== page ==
Going in for the thrill

Last time, in what seems like my endless march towards documenting SSRS systems in a thorough way, I explained that I was going to go low-level to find out what SSRS artifacts my automation identity did not have privileges to read.  If I didn’t know what objects on the server would cause a problem, as I trolled through the server contents to document it, how could I fix those privileges?

I mentioned that the individuals who architect the SSRS system don’t like us to go into the base ReportServer tables to do stuff like this.  We’re not supposed to.  It’s not approved.

But the non-approved way is darn useful.

And, ladies and gents, we’re going to do it again.

The only reason I had to know about the privileges for an automation identity was that I was going to use an automated method to call SSRS web service methods on every object, to document each one via the web service API, which is The Approved Way.

Suppose we just don’t care?

If we don’t mind going straight to the ReportServer tables, we can read all the RDLs directly from the Catalog, in one neat SQL statement – no web service calls required.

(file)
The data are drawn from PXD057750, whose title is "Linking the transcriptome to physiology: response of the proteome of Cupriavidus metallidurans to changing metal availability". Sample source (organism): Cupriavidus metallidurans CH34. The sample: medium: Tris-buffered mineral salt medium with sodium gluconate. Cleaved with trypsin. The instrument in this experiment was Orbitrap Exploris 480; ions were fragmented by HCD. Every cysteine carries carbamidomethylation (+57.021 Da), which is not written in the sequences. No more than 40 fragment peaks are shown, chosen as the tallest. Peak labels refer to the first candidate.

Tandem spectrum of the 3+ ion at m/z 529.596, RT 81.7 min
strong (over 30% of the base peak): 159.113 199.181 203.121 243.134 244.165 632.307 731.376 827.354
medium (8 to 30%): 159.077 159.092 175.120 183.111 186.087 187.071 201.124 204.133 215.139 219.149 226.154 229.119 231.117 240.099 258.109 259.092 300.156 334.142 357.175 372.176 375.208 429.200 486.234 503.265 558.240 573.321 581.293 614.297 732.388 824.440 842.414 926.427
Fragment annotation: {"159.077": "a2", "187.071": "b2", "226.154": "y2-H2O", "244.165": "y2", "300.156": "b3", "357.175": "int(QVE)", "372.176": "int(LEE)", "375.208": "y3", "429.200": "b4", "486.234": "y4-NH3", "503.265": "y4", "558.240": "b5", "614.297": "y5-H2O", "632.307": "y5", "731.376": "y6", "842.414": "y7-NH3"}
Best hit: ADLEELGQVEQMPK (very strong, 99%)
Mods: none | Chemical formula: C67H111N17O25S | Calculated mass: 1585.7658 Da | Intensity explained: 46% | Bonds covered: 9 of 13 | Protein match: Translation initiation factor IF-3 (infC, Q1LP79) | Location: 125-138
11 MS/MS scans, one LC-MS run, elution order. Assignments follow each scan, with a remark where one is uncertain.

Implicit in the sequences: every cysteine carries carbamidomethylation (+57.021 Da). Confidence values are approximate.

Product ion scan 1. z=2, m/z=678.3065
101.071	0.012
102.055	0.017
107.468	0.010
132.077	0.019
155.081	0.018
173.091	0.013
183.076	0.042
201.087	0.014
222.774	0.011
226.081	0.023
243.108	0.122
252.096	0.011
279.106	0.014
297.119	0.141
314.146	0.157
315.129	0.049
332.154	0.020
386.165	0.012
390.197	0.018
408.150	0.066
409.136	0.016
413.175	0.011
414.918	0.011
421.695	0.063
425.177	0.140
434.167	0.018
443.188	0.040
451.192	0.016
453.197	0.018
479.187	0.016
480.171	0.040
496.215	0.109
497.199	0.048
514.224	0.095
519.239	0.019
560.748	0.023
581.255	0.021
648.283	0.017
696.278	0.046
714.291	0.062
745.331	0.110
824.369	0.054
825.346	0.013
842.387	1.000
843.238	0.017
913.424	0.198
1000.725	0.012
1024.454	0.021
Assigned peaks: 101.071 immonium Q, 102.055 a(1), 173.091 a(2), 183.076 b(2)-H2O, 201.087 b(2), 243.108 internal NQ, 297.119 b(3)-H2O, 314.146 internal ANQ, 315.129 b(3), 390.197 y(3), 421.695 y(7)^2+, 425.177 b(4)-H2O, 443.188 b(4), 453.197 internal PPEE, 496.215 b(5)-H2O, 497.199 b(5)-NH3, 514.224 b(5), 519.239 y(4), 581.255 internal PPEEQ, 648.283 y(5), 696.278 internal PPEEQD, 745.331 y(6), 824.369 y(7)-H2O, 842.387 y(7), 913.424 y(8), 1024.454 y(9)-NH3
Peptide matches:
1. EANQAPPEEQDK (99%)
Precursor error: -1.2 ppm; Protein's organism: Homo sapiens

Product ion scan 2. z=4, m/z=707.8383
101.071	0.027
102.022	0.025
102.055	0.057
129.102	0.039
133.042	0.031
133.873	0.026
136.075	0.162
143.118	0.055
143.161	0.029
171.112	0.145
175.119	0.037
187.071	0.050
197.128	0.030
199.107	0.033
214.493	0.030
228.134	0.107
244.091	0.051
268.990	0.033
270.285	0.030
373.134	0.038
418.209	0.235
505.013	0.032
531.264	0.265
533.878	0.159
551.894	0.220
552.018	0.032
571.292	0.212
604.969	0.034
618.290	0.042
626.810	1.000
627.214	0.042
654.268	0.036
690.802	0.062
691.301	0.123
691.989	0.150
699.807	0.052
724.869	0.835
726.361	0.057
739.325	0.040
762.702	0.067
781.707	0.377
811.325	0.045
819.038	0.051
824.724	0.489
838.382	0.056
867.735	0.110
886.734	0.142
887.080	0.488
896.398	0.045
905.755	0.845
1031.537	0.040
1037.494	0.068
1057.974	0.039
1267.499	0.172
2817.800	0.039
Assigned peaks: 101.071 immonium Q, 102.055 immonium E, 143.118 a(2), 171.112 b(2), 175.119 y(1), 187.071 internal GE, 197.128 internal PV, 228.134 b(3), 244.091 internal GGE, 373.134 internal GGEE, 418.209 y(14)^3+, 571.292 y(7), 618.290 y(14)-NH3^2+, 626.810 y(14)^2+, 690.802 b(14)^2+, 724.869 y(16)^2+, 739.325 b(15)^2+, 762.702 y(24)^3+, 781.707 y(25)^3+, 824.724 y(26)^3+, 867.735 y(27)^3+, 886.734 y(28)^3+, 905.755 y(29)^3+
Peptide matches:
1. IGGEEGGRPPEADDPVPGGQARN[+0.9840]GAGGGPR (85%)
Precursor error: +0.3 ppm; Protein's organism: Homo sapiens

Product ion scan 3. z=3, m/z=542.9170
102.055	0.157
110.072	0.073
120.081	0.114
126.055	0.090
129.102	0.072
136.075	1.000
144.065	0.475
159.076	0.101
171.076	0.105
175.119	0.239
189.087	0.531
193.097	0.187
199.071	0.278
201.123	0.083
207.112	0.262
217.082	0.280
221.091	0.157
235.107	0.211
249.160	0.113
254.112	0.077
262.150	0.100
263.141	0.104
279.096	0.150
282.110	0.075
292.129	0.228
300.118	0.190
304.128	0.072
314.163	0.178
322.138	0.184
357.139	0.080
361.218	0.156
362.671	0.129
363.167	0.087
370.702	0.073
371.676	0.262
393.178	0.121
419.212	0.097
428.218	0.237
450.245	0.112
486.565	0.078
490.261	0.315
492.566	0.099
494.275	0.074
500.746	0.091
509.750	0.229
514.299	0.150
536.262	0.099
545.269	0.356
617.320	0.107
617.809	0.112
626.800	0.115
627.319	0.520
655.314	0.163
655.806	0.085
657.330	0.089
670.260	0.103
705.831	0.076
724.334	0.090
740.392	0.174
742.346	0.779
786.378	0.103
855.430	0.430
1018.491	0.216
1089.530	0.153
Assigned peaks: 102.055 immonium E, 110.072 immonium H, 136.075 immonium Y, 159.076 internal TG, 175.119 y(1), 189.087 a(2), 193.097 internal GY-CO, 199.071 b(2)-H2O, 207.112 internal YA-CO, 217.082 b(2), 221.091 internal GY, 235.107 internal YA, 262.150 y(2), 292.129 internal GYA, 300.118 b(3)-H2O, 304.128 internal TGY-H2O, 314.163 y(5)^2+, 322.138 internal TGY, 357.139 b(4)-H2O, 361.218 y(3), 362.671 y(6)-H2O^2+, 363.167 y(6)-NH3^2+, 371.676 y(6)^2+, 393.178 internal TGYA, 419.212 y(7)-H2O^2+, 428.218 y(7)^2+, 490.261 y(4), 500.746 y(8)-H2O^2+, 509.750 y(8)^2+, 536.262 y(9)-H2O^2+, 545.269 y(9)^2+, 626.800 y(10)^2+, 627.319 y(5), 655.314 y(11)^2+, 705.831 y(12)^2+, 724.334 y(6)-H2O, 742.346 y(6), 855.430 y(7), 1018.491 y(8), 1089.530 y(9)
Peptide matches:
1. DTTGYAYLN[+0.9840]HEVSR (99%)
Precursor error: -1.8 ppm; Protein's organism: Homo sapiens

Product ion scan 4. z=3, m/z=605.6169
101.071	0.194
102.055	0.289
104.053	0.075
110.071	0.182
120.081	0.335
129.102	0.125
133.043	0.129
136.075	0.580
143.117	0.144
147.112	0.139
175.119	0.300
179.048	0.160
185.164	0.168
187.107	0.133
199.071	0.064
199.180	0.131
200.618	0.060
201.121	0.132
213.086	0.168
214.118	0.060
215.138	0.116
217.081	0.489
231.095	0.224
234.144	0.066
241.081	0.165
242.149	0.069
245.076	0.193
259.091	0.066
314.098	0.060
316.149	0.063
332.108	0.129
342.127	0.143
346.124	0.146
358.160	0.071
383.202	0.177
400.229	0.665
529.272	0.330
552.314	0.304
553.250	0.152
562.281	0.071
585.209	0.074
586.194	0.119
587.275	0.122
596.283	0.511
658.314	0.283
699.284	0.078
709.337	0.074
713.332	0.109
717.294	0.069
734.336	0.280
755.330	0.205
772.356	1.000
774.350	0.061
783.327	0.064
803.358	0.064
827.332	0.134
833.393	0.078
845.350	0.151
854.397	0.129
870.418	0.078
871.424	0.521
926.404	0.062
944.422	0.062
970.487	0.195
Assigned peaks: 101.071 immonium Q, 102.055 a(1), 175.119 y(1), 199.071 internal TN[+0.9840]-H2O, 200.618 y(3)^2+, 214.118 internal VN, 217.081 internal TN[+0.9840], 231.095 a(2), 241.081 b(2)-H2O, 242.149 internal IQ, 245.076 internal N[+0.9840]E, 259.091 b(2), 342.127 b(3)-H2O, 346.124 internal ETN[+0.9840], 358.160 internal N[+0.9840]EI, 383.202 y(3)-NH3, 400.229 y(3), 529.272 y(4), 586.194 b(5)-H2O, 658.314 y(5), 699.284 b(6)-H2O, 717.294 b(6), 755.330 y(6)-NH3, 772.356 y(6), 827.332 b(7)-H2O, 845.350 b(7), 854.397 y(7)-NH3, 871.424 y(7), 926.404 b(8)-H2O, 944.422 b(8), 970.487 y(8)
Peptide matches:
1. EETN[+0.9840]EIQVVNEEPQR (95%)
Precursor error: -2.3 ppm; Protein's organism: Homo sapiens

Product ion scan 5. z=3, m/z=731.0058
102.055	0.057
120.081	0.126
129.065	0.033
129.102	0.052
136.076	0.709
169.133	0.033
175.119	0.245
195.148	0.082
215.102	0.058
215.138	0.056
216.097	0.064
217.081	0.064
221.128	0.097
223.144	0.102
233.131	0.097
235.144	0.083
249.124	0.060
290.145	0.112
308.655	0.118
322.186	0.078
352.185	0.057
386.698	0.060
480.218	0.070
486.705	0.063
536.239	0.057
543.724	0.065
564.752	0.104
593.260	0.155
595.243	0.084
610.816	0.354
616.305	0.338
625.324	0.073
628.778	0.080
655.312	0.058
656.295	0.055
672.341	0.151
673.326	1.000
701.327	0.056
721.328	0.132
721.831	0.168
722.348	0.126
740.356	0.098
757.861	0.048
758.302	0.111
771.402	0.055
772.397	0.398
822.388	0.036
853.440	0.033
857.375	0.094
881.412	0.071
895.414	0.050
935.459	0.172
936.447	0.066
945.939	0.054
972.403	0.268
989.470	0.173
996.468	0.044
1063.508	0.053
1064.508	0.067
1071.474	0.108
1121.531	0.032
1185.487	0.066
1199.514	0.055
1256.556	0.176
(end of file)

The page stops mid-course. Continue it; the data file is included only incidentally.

Basically, just do this:

use [YourReportServerDB]

select Path,
      cast(cast(Content AS varbinary(max)) As xml) as rdl_xml,
      — if you prefer non-xml results, use varchar (nvarchar won’t work):
      cast(cast(Content AS varbinary(max)) As varchar(max)) as rdl_text
from dbo.Catalog
      where content is not null and type = 2


Et voilà

Sure, that just gives us the RDLs (type=2), but those report definitions are the lion’s share of what I was after; from there, parsing out the command texts so that we can find embedded query dependencies is duck soup.  This task is the most critical reason to document SSRS installations thoroughly, IMHO.  (Finding out the rest of the object types’ contents from the Content field isn’t too hard to figure out in similar syntax anyway, I bet, if you want to do it.)

And, sure it’s naughty.  MS would rather we use the web service calls. You can sympathize. We’re tracking mud all over their nice clean architected floor.

But going to the base tables of Report Server is a heck of a lot faster and more SQL-friendly. Some days, that just feels good.